Brockton Photovoice Project
Summer 2013


“It kind of looks like someone is trying to hide it. People who use drugs try to hide it from their families, but they still do it because they can’t stop. They might know it is wrong, but it shows how powerful and out of control things can get.”

“If you choose to do drugs, your life turns up-side down and you will never be the same. People can recover, but it has happened and they will always struggle. You can’t get all the way back because you will always have regrets.”

“This picture portrays the memory of one of our participants when discussing drugs. When her uncle was in active addiction, he stole from her little brother’s piggy bank: “It takes away safety from innocent children and teaches them that they can’t trust anyone.”

“I took this picture because it reminds me that you can ingest drugs in so many different ways. This is scary to me because you don’t see this in daily life. It reminds me of the desperation in using.”

“I realized that in our community, it can happen to legit anyone. It can happen to a perfect family, anyone, and it can ruin anyone’s family. A house like this can just hide it better.”

“We all know that drugs aren’t safe, but if you see this pill bottle you don’t really think anything of it. The pill bottle is like safe and the pills inside are dangerous; there is danger within.”

“Because of drugs, people who are really focused on something, like their dreams, can lose it.”

“I could see the police caution tape and it reminds me that drugs can lead to other crimes like stealing and such.”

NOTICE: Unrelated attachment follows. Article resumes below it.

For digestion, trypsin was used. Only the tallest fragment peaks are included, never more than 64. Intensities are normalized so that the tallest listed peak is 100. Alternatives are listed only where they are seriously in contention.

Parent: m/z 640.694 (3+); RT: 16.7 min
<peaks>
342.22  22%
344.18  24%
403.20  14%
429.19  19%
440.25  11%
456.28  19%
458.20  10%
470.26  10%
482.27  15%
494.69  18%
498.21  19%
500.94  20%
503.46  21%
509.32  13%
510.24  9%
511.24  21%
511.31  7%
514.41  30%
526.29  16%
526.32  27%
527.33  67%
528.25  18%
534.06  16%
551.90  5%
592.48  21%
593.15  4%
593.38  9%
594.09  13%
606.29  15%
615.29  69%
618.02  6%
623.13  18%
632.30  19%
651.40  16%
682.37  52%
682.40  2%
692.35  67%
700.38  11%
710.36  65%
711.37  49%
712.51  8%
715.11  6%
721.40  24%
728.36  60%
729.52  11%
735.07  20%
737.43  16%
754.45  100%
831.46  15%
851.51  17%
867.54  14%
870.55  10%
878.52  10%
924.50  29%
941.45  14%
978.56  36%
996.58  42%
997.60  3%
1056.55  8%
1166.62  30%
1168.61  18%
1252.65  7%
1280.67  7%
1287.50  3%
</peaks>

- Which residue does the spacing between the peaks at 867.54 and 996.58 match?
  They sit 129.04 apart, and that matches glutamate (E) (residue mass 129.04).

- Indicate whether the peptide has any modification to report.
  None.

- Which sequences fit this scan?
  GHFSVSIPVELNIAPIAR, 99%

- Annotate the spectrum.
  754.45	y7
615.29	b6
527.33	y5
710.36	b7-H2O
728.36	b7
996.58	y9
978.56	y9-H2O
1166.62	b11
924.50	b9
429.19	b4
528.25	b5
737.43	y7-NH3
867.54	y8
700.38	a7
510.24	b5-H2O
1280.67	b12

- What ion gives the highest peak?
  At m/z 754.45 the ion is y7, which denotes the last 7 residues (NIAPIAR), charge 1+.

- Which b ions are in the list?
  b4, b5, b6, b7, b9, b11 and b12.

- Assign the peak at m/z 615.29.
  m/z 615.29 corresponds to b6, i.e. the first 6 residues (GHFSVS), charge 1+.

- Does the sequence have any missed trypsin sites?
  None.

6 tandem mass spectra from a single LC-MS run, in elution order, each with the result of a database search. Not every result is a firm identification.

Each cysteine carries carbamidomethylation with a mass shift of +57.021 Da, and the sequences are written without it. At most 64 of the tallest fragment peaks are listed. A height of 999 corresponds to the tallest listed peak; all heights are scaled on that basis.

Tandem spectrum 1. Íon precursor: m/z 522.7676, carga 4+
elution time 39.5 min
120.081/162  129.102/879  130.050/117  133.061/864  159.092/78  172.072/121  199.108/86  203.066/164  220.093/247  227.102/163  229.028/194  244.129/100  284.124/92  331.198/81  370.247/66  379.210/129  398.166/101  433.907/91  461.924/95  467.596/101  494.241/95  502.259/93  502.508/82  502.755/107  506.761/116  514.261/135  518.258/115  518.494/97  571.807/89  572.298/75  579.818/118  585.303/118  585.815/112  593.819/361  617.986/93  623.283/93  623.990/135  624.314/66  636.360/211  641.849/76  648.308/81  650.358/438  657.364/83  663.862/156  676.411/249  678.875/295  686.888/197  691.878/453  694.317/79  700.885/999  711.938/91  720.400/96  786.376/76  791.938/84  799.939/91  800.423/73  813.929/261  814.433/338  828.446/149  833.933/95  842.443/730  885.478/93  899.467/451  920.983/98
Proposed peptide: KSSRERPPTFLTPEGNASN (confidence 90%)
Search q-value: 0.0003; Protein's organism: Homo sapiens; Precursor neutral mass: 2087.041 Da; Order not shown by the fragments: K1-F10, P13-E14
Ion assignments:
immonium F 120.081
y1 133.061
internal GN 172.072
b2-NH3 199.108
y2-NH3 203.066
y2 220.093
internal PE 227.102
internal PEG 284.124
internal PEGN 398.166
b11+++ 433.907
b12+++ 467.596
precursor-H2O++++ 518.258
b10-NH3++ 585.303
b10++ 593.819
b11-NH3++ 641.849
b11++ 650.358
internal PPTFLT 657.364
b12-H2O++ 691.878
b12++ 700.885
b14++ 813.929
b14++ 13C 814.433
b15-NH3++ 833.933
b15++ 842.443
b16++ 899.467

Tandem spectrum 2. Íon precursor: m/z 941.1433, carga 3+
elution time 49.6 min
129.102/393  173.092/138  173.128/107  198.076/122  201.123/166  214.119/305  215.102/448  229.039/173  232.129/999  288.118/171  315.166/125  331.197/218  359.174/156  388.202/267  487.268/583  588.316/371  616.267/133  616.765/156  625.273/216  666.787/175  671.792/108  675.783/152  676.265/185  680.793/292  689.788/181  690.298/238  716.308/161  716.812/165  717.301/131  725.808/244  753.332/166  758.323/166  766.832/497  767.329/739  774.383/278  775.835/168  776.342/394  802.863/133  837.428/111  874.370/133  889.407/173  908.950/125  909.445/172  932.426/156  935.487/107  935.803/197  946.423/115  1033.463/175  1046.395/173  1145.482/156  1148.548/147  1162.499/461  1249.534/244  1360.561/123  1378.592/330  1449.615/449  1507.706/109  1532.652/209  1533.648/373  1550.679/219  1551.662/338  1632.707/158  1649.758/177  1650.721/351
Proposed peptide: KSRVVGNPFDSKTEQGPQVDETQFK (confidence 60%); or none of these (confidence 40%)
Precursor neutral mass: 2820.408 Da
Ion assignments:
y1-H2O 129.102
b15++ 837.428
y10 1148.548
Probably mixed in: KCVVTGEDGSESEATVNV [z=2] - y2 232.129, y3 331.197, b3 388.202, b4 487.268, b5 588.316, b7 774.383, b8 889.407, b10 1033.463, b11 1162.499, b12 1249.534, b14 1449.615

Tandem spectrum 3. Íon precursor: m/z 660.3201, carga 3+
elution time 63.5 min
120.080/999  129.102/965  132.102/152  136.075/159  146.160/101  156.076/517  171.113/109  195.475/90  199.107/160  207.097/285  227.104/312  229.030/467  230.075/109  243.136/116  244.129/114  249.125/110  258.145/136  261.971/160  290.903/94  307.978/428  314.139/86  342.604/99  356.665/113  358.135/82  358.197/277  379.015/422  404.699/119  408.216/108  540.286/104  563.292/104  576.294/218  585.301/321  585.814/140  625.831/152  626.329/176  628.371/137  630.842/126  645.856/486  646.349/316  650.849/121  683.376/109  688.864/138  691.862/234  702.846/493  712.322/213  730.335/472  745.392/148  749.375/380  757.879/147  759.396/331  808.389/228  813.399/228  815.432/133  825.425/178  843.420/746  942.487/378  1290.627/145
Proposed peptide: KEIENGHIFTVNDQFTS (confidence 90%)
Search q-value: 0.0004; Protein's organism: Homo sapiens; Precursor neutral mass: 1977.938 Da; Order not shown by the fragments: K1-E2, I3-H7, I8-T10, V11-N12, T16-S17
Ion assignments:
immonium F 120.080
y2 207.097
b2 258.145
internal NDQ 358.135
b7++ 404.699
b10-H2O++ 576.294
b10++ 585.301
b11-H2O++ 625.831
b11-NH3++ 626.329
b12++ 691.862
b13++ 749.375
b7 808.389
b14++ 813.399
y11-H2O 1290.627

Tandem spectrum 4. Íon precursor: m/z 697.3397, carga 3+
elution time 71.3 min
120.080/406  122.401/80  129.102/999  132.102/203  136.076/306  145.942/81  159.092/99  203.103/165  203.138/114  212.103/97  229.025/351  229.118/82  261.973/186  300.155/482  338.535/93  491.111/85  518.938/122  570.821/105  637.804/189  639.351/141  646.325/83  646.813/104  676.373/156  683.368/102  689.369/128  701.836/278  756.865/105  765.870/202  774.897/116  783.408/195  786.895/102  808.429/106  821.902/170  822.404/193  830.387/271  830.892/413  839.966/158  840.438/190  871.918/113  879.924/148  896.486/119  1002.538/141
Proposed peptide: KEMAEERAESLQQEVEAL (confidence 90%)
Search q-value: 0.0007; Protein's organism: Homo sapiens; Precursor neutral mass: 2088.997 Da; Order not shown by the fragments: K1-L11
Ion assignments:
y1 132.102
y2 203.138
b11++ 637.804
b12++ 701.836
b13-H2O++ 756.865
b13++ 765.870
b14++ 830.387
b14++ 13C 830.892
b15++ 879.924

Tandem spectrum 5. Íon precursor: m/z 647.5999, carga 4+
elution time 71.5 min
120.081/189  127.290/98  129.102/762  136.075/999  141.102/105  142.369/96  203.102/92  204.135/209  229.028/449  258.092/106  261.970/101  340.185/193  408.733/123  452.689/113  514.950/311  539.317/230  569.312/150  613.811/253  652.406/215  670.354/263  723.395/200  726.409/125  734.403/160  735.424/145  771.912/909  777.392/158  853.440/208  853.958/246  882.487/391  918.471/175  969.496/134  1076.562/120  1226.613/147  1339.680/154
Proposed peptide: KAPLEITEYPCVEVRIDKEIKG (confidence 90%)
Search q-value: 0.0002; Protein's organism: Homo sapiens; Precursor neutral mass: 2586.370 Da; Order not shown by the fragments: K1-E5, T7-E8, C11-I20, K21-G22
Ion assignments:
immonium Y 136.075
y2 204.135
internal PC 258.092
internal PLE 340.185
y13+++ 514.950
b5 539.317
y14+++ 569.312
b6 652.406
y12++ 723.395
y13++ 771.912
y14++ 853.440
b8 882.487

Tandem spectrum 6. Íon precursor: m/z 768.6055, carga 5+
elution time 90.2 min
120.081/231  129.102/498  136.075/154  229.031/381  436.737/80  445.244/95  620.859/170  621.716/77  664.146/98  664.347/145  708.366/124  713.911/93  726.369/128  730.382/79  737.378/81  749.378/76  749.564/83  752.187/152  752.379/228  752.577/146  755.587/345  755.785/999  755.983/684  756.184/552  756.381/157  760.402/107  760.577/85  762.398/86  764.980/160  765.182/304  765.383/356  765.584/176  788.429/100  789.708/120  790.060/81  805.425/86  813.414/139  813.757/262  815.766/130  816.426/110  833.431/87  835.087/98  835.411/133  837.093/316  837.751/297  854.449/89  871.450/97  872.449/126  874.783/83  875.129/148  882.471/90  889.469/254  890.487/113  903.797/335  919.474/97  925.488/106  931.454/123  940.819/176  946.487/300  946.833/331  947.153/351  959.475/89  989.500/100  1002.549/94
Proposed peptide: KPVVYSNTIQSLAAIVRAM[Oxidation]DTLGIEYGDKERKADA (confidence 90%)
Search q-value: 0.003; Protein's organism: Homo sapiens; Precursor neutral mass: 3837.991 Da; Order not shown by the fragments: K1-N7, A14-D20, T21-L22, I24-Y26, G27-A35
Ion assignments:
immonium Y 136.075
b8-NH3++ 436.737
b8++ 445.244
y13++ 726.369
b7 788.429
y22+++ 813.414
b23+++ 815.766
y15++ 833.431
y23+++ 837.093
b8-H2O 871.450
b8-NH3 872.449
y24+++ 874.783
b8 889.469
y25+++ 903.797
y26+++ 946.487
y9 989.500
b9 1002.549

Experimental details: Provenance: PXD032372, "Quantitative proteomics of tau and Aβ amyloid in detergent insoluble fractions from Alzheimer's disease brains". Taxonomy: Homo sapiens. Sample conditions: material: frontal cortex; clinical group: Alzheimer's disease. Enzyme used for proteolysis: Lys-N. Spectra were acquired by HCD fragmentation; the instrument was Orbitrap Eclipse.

“Once you start using drugs, you can’t re-enter your life where you left it.”

“There’s always a light at the end of the tunnel. There is always a way out.”

“Drugs will break and crush your dreams. It will destroy what you always wanted.”

“You always hear the ‘don’t do drugs’ talk. But then your doctor hands this to you and says ‘take this it will fix your back pain, your cough or your cold’. You don’t think anything of it. When you’re in the room with the doctor and tell them what’s wrong, they just are like ‘Oh I’ll prescribe you this. I’ll prescribe you your drug addiction’. Doctors prescribe it, so your doctor could be your drug dealer. Doctors never explain what the drugs might do to you.”

“People use drugs for different reasons. Everyone is different, maybe somebody didn’t feel like a man before and it made them feel more powerful or stronger. There is a different reason for everyone, because everyone has a different story. People judge people who use drugs, but people have reasons why they use drugs. People have individual reasons to get clean, no matter how many people help you. You have to want it. You need to believe that you can stop.”

“She doesn’t look like the typical person that you think of when you think of someone who uses drugs. It’s not just the person in the alley with the drugs; it could be the sophomore in high school with the perfect hair and a lot of friends. It could be the popular girl or someone big into school. You can look at someone and see perfection, but you don’t know what’s going on so you shouldn’t judge. Like you can’t see her face, what if she’s crying?”